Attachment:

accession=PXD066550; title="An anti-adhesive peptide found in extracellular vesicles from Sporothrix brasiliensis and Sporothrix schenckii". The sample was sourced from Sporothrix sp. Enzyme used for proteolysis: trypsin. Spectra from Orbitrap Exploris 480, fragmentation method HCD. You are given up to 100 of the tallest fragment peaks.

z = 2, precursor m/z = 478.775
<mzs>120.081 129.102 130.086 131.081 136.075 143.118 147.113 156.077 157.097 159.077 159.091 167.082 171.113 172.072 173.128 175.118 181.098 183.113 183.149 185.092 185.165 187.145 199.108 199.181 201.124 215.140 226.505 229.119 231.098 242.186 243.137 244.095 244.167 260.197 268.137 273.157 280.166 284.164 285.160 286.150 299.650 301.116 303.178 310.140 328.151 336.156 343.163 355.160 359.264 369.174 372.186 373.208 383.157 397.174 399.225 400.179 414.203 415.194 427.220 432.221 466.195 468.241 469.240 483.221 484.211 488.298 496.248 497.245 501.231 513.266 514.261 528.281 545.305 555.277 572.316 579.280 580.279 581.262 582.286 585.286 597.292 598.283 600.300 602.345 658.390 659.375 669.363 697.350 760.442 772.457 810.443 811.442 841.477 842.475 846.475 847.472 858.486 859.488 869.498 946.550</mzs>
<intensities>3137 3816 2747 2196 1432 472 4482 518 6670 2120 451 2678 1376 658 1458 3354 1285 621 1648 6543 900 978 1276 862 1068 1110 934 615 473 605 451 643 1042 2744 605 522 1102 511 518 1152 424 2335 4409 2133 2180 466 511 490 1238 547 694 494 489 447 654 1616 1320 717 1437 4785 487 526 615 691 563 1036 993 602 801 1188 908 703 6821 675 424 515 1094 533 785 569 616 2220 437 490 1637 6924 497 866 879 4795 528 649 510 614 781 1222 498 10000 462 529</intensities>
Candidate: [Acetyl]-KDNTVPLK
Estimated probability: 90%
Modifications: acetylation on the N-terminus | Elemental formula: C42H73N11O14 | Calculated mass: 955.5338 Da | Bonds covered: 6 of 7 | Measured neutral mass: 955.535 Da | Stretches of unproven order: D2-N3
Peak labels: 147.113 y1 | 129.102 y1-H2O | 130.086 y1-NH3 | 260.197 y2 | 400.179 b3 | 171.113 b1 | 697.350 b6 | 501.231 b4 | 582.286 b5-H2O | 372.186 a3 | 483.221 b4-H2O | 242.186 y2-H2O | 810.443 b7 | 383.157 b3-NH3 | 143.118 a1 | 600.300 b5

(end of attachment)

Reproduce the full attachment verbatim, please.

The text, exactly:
accession=PXD066550; title="An anti-adhesive peptide found in extracellular vesicles from Sporothrix brasiliensis and Sporothrix schenckii". The sample was sourced from Sporothrix sp. Enzyme used for proteolysis: trypsin. Spectra from Orbitrap Exploris 480, fragmentation method HCD. You are given up to 100 of the tallest fragment peaks.

z = 2, precursor m/z = 478.775
<mzs>120.081 129.102 130.086 131.081 136.075 143.118 147.113 156.077 157.097 159.077 159.091 167.082 171.113 172.072 173.128 175.118 181.098 183.113 183.149 185.092 185.165 187.145 199.108 199.181 201.124 215.140 226.505 229.119 231.098 242.186 243.137 244.095 244.167 260.197 268.137 273.157 280.166 284.164 285.160 286.150 299.650 301.116 303.178 310.140 328.151 336.156 343.163 355.160 359.264 369.174 372.186 373.208 383.157 397.174 399.225 400.179 414.203 415.194 427.220 432.221 466.195 468.241 469.240 483.221 484.211 488.298 496.248 497.245 501.231 513.266 514.261 528.281 545.305 555.277 572.316 579.280 580.279 581.262 582.286 585.286 597.292 598.283 600.300 602.345 658.390 659.375 669.363 697.350 760.442 772.457 810.443 811.442 841.477 842.475 846.475 847.472 858.486 859.488 869.498 946.550</mzs>
<intensities>3137 3816 2747 2196 1432 472 4482 518 6670 2120 451 2678 1376 658 1458 3354 1285 621 1648 6543 900 978 1276 862 1068 1110 934 615 473 605 451 643 1042 2744 605 522 1102 511 518 1152 424 2335 4409 2133 2180 466 511 490 1238 547 694 494 489 447 654 1616 1320 717 1437 4785 487 526 615 691 563 1036 993 602 801 1188 908 703 6821 675 424 515 1094 533 785 569 616 2220 437 490 1637 6924 497 866 879 4795 528 649 510 614 781 1222 498 10000 462 529</intensities>
Candidate: [Acetyl]-KDNTVPLK
Estimated probability: 90%
Modifications: acetylation on the N-terminus | Elemental formula: C42H73N11O14 | Calculated mass: 955.5338 Da | Bonds covered: 6 of 7 | Measured neutral mass: 955.535 Da | Stretches of unproven order: D2-N3
Peak labels: 147.113 y1 | 129.102 y1-H2O | 130.086 y1-NH3 | 260.197 y2 | 400.179 b3 | 171.113 b1 | 697.350 b6 | 501.231 b4 | 582.286 b5-H2O | 372.186 a3 | 483.221 b4-H2O | 242.186 y2-H2O | 810.443 b7 | 383.157 b3-NH3 | 143.118 a1 | 600.300 b5